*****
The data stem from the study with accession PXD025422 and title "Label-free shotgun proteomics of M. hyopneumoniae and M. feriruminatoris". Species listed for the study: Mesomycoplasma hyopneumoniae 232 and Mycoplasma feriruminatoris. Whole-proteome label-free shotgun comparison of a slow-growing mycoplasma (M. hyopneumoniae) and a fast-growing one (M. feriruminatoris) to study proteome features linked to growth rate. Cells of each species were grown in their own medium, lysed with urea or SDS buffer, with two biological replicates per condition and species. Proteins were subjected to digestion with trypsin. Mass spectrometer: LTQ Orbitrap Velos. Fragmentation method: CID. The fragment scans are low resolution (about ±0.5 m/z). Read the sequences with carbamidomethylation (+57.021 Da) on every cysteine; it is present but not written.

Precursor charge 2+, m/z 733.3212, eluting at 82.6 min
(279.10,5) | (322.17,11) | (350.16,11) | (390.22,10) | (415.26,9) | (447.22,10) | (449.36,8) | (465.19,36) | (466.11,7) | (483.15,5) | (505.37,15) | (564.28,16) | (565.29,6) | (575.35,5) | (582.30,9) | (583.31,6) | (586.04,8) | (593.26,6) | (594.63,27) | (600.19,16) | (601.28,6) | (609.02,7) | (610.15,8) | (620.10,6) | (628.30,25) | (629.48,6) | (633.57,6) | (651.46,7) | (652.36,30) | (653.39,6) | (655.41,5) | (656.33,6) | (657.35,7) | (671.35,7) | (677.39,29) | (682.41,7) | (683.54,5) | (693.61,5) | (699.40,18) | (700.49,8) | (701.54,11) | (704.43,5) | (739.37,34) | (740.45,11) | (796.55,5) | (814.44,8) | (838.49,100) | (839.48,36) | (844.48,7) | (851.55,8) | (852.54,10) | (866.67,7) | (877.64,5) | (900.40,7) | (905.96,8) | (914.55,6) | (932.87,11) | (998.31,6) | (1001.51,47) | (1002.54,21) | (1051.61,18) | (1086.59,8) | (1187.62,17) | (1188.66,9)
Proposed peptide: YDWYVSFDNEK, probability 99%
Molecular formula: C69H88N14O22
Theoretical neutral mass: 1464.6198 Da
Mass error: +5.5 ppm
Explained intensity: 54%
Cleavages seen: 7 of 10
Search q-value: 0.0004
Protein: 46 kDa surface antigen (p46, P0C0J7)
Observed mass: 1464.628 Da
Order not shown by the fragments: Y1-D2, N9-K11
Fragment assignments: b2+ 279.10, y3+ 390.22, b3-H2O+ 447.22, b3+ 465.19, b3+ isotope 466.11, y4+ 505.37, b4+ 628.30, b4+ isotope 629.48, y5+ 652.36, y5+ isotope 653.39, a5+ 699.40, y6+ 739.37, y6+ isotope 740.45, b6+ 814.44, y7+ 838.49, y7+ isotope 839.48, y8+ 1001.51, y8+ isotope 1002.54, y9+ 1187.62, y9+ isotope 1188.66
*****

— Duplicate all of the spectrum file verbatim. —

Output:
The data stem from the study with accession PXD025422 and title "Label-free shotgun proteomics of M. hyopneumoniae and M. feriruminatoris". Species listed for the study: Mesomycoplasma hyopneumoniae 232 and Mycoplasma feriruminatoris. Whole-proteome label-free shotgun comparison of a slow-growing mycoplasma (M. hyopneumoniae) and a fast-growing one (M. feriruminatoris) to study proteome features linked to growth rate. Cells of each species were grown in their own medium, lysed with urea or SDS buffer, with two biological replicates per condition and species. Proteins were subjected to digestion with trypsin. Mass spectrometer: LTQ Orbitrap Velos. Fragmentation method: CID. The fragment scans are low resolution (about ±0.5 m/z). Read the sequences with carbamidomethylation (+57.021 Da) on every cysteine; it is present but not written.

Precursor charge 2+, m/z 733.3212, eluting at 82.6 min
(279.10,5) | (322.17,11) | (350.16,11) | (390.22,10) | (415.26,9) | (447.22,10) | (449.36,8) | (465.19,36) | (466.11,7) | (483.15,5) | (505.37,15) | (564.28,16) | (565.29,6) | (575.35,5) | (582.30,9) | (583.31,6) | (586.04,8) | (593.26,6) | (594.63,27) | (600.19,16) | (601.28,6) | (609.02,7) | (610.15,8) | (620.10,6) | (628.30,25) | (629.48,6) | (633.57,6) | (651.46,7) | (652.36,30) | (653.39,6) | (655.41,5) | (656.33,6) | (657.35,7) | (671.35,7) | (677.39,29) | (682.41,7) | (683.54,5) | (693.61,5) | (699.40,18) | (700.49,8) | (701.54,11) | (704.43,5) | (739.37,34) | (740.45,11) | (796.55,5) | (814.44,8) | (838.49,100) | (839.48,36) | (844.48,7) | (851.55,8) | (852.54,10) | (866.67,7) | (877.64,5) | (900.40,7) | (905.96,8) | (914.55,6) | (932.87,11) | (998.31,6) | (1001.51,47) | (1002.54,21) | (1051.61,18) | (1086.59,8) | (1187.62,17) | (1188.66,9)
Proposed peptide: YDWYVSFDNEK, probability 99%
Molecular formula: C69H88N14O22
Theoretical neutral mass: 1464.6198 Da
Mass error: +5.5 ppm
Explained intensity: 54%
Cleavages seen: 7 of 10
Search q-value: 0.0004
Protein: 46 kDa surface antigen (p46, P0C0J7)
Observed mass: 1464.628 Da
Order not shown by the fragments: Y1-D2, N9-K11
Fragment assignments: b2+ 279.10, y3+ 390.22, b3-H2O+ 447.22, b3+ 465.19, b3+ isotope 466.11, y4+ 505.37, b4+ 628.30, b4+ isotope 629.48, y5+ 652.36, y5+ isotope 653.39, a5+ 699.40, y6+ 739.37, y6+ isotope 740.45, b6+ 814.44, y7+ 838.49, y7+ isotope 839.48, y8+ 1001.51, y8+ isotope 1002.54, y9+ 1187.62, y9+ isotope 1188.66